and thereby help stabilize the econ-
omy and lessen the severity of the
current recession. As things stand,
banks do not want to increase their
lending, since the crediworthiness
of any borrower is difficult to deter-
mine, especially that of other banks
that may also hold toxic assets. They
have suffered enormous losses over
the last year, and they fear that more
enormous losses are still to come.
Banks prefer instead to hoard capital
as a cushion against these expected
What the government is doing now
is giving money to banks in one way
or another, and then begging them to
please lend this money to businesses
and households. Nationalization is
clearly the better solution. Instead
of giving money to the banks and
begging them to lend, the govern-
ment should nationalize the banks in
trouble and lend directly to credit-
worthy businesses and households.
How would the nationalization of
banks work? I suggest the following
general principles and guidelines:
The federal government would.
become the owner of any "systemi-
cally significant" bank that asks for a
government rescue or goes into bank-
ruptcy proceedings. The value of
existing stock would be wiped out, as
it would be in a normal bankruptcy.
The government would itself
operate the banks. Top management
would be replaced by government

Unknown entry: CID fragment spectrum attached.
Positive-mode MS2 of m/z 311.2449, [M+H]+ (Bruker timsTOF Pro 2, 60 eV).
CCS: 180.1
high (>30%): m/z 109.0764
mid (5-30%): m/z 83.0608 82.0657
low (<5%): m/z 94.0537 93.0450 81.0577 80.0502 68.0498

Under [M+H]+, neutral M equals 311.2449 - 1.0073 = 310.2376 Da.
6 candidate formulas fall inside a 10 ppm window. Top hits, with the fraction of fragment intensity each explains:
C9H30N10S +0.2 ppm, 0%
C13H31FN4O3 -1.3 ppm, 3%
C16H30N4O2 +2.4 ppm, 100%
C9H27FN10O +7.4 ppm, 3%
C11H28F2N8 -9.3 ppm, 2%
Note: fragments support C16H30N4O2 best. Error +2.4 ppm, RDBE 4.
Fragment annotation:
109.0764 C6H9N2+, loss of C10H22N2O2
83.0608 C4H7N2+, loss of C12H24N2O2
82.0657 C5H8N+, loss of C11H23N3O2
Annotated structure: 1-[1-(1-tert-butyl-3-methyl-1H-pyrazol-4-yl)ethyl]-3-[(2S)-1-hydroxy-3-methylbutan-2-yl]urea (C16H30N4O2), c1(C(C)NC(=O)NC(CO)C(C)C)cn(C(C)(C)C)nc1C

banking officials, and the managers
would not receive "golden para-
chutes" of any kind.
Most importantly, the banks'
long-term bonds would be converted
into common stock in the banks. This
would restore the banks to solvency,
so they could start lending again. The
private common stock would be sub-
ordinate to the government preferred
stock in the capital structure, which
would mean that any future losses
would be taken out of the private
stock before the government stock.
Bondholders could also be given
the option of converting their stocks
back to bonds at a later date, with a
significant write-down or discount,
determined by bankruptcy judges.
These "bonds-to-stocks" swaps (of-
ten called "debt-to-equity" swaps), or
partial write-downs if the bondhold-
ers so choose, are a crucial aspect of
an equitable nationalization of banks.
The bondholders lent their money
and signed contracts that stipulated
that if the banks went bankrupt, they
might suffer losses. Now the banks
are bankrupt and the bondholders
should take the losses.
This process of accelerated bank-
ruptcy and nationalization should be
applied in the future to any banks